What caused the Russian Phobos-Grunt mission to crash into the Pacific Ocean last month? A commission has determined that cosmic rays triggered failures in chips on the spacecraft’s computer, according to RussianSpaceWeb.com.
On 3 February, the Russian federal space agency Roscosmos presented the findings of an investigative commission for the doomed Russian probe, which was the largest planetary probe in history — and which was to return a few hundred grams of soil from the Mars moon Phobos. Although the mission’s launch on 8 November went smoothly, the spacecraft stalled in orbit. It slowly descended into Earth’s atmosphere, culminating in a 15 January crash in the Pacific. Meanwhile, Russian space officials searched for a scapegoat, even insinuating that US radar could be blamed. They seem to have settled on cosmic rays, charged particles that can befoul most electronics.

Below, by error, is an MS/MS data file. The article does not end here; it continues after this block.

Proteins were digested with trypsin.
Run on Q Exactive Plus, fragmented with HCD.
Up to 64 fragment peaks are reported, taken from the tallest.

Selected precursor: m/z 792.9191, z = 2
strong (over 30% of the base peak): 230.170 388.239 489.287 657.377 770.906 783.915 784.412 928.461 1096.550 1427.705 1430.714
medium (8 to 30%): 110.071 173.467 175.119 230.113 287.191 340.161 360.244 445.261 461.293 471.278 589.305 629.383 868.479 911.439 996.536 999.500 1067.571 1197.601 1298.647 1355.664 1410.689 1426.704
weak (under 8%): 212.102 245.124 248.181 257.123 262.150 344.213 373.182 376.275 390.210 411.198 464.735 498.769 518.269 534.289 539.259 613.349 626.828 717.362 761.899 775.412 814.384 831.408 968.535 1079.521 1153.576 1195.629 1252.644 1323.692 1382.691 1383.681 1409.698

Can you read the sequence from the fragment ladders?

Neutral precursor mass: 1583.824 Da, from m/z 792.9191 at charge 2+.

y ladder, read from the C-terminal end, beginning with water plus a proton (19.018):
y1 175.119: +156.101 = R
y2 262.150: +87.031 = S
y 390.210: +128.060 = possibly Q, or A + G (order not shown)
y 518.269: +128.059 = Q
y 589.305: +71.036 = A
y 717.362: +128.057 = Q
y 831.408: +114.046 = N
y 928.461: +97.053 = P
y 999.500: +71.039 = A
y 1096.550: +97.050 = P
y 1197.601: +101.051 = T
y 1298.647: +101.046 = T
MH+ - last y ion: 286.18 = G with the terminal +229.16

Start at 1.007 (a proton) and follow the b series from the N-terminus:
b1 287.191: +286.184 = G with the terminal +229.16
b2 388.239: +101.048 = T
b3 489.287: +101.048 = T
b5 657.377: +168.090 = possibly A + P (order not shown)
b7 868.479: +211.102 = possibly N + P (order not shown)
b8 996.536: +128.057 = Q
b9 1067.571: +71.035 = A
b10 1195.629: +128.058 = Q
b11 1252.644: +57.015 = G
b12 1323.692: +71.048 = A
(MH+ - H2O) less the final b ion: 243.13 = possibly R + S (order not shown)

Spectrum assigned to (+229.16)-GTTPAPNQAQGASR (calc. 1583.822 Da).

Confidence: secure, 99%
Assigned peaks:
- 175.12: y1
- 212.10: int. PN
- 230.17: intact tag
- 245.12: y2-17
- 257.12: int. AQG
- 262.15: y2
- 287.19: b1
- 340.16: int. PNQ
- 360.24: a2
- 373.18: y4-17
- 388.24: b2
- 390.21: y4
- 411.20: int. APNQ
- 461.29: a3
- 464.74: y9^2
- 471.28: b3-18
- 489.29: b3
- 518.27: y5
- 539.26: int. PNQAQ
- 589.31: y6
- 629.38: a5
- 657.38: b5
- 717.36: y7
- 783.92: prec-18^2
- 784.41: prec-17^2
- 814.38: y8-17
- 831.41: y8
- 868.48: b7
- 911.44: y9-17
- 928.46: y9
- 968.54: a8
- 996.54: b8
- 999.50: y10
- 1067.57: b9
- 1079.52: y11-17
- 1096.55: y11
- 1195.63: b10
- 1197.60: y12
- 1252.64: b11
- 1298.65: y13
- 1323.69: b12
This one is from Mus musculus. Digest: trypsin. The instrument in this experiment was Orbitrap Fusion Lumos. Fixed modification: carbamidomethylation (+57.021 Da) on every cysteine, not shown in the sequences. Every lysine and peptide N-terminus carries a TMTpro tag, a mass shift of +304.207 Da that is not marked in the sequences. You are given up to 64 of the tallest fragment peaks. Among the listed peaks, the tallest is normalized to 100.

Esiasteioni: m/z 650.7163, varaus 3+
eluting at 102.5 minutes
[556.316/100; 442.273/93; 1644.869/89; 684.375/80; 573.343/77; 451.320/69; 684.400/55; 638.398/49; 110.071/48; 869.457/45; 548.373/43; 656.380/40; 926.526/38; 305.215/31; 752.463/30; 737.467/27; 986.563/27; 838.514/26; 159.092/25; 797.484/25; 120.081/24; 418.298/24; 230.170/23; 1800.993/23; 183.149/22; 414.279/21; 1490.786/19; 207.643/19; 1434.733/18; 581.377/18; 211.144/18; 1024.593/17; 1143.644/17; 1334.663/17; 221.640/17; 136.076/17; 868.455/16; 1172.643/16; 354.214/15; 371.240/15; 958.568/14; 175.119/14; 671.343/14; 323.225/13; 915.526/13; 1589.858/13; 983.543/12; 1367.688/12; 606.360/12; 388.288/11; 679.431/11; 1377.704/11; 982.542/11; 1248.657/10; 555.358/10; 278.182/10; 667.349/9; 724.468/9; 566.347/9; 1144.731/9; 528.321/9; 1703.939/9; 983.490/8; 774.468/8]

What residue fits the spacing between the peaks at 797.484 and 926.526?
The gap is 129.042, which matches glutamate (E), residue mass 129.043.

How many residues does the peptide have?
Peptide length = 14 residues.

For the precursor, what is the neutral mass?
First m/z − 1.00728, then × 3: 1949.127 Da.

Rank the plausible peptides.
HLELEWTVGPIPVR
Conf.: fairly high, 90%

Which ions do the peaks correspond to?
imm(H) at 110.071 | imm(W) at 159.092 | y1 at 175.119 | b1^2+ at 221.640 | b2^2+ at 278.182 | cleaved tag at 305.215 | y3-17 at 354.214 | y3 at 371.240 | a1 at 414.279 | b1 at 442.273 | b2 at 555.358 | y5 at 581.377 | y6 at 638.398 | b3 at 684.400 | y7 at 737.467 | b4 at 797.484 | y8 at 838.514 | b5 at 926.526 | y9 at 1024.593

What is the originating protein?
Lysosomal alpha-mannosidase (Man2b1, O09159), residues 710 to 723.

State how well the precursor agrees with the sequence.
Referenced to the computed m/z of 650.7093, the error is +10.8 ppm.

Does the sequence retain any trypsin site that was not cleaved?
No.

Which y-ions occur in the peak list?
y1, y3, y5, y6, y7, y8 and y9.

But according to Lou Friedman, former director of the Planetary Society, a non-profit organization for space-based research based in Pasadena, California, even the cosmic-ray theory is probably overstated, because the probe was still within the sheltering environment of the Earth’s magnetosphere. Friedman, who was principal investigator for an astrobiology experiment on the spacecraft, says that the whole affair points to the unforgiving nature of space exploration.